Hyun Jin Ryu leads the Blue Jays into the playoffs in the first year of his $80 million contract
A Major League club doesn’t hand a starting pitcher an $80 million contract to pitch in just any game. They sign him to pitch in situations like the Toronto Blue Jays faced on Thursday, playing the powerful New York Yankees lineup and with the club’s first postseason berth in four years at stake.
Ryu shut out the Yankees over seven innings at Sahlen Field, allowing five hits and striking out four as the Blue Jays won the game 4-1 to clinch a spot in the postseason. Ryu was the first Blue Jays starter to pitch into the seventh since last Aug. 22, a span of 90 straight games and 399 days, a Major League record.
He joined his fellow teammates on the field in Buffalo to celebrate after closer Rafael Dolis struck out Aaron Hicks to end the game, each player donning a shirt that read ‘Respect Toronto’ as they posed for a team photo.
His first season in a Blue Jays uniform comes to an end with a record of 5-2. The Blue Jays went 9-3 in games Ryu started this season, 21-24 when he didn’t. He allowed one or fewer runs in eight of his 12 starts, tied with the Padres Dinelson Lamet and Trevor Bauer of the Reds for most in the Majors; the rest of the Blue Jays rotation had eight such games combined. His 2.69 ERA is the lowest for a Blue Jays starting pitcher who played a full year since Roger Clemens in his Cy Young Award-winning season in 1998.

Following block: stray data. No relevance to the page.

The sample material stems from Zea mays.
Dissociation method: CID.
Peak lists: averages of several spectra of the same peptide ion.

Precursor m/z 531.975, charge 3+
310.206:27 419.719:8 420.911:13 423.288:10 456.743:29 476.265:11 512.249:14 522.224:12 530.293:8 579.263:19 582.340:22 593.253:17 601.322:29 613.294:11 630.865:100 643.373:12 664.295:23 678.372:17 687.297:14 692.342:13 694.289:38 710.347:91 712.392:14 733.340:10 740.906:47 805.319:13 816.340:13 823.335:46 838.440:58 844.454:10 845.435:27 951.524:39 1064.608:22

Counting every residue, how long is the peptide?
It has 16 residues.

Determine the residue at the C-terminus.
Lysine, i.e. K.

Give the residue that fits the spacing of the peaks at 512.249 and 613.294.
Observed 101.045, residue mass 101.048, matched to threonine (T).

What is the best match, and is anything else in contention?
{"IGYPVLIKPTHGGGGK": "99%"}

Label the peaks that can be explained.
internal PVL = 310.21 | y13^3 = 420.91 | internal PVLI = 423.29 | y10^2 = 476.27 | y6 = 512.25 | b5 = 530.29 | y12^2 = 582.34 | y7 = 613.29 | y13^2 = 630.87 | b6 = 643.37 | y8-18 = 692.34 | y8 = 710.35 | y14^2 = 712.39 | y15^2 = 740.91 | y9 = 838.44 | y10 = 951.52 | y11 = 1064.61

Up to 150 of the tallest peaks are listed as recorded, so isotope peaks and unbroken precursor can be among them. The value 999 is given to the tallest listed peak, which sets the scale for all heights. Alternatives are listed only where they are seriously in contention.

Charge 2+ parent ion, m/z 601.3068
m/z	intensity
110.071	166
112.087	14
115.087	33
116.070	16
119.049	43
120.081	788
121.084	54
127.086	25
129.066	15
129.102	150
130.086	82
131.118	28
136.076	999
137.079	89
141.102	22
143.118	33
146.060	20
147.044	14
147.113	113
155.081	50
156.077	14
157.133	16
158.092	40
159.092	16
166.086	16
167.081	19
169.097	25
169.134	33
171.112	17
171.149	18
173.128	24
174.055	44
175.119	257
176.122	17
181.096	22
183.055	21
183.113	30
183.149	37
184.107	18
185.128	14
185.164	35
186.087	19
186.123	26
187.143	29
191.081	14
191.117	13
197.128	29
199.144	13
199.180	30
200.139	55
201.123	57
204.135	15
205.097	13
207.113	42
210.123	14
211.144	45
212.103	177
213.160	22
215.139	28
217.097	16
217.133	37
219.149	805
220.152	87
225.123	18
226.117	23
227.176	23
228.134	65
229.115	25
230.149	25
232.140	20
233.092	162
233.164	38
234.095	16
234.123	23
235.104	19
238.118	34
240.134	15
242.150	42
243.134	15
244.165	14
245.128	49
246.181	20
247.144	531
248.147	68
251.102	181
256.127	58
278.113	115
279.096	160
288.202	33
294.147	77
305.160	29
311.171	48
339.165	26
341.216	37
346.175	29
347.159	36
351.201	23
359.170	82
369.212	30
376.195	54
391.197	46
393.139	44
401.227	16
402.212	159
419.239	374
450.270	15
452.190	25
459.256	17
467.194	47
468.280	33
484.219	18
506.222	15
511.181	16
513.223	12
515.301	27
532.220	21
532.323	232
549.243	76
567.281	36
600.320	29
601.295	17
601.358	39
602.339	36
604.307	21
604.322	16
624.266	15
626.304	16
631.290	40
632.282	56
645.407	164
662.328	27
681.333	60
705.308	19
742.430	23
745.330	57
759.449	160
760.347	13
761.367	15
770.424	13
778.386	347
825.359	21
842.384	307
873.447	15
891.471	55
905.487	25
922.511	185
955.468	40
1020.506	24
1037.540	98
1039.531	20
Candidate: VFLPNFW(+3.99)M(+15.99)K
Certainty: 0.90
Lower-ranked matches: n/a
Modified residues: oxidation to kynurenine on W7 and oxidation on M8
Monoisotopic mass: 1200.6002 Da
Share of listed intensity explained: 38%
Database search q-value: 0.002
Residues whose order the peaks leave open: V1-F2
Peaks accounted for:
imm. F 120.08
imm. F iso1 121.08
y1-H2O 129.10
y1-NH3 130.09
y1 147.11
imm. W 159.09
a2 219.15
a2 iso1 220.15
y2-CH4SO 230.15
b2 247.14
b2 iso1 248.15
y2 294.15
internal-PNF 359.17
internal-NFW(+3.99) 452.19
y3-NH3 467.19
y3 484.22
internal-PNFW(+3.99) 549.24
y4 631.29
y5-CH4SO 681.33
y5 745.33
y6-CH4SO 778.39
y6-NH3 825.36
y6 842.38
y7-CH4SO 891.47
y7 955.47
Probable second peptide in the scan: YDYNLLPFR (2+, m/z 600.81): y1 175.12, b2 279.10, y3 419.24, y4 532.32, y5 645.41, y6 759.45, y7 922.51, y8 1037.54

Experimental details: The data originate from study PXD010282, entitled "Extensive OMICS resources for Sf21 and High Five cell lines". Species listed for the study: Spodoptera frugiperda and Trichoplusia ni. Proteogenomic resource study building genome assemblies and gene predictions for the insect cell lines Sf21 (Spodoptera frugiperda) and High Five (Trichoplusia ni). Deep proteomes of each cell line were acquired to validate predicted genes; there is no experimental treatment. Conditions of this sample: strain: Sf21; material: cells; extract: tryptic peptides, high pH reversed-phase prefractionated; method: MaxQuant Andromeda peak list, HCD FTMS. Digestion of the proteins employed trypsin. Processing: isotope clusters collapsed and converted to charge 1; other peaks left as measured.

Ryu will likely get the ball in Game 1 when the Blue Jays open the postseason next week, probably against the AL East champion Tampa Bay Rays. The Blue Jays can spend the last three games of the regular season preparing their rotation and lineup to confront a daunting task, one they shouldn’t even have had the chance to try.
They didn’t play a single game in their home ballpark in 2020. The Blue Jays lineup is the youngest in the league with an average age of 25.9. Bo Bichette missed 28 games due to injury; Teoscar Hernandez, the team leader with 16 home runs, missed 10. Their starting catcher on Thursday, Alejandro Kirk, hadn’t played a professional game above Single-A before two weeks ago.
But, somehow, manager Charlie Montoyo managed to get this team into the postseason, despite all the long odds and obstacles put in their way. Montoyo can thank his $80 million ace, who took a risk leaving the World Series-contending Los Angeles Dodgers to sign with the Blue Jays knowing they were still young and inexperienced. It will now be up to Ryu to lead them further into the playoffs than anyone outside their clubhouses thinks possible.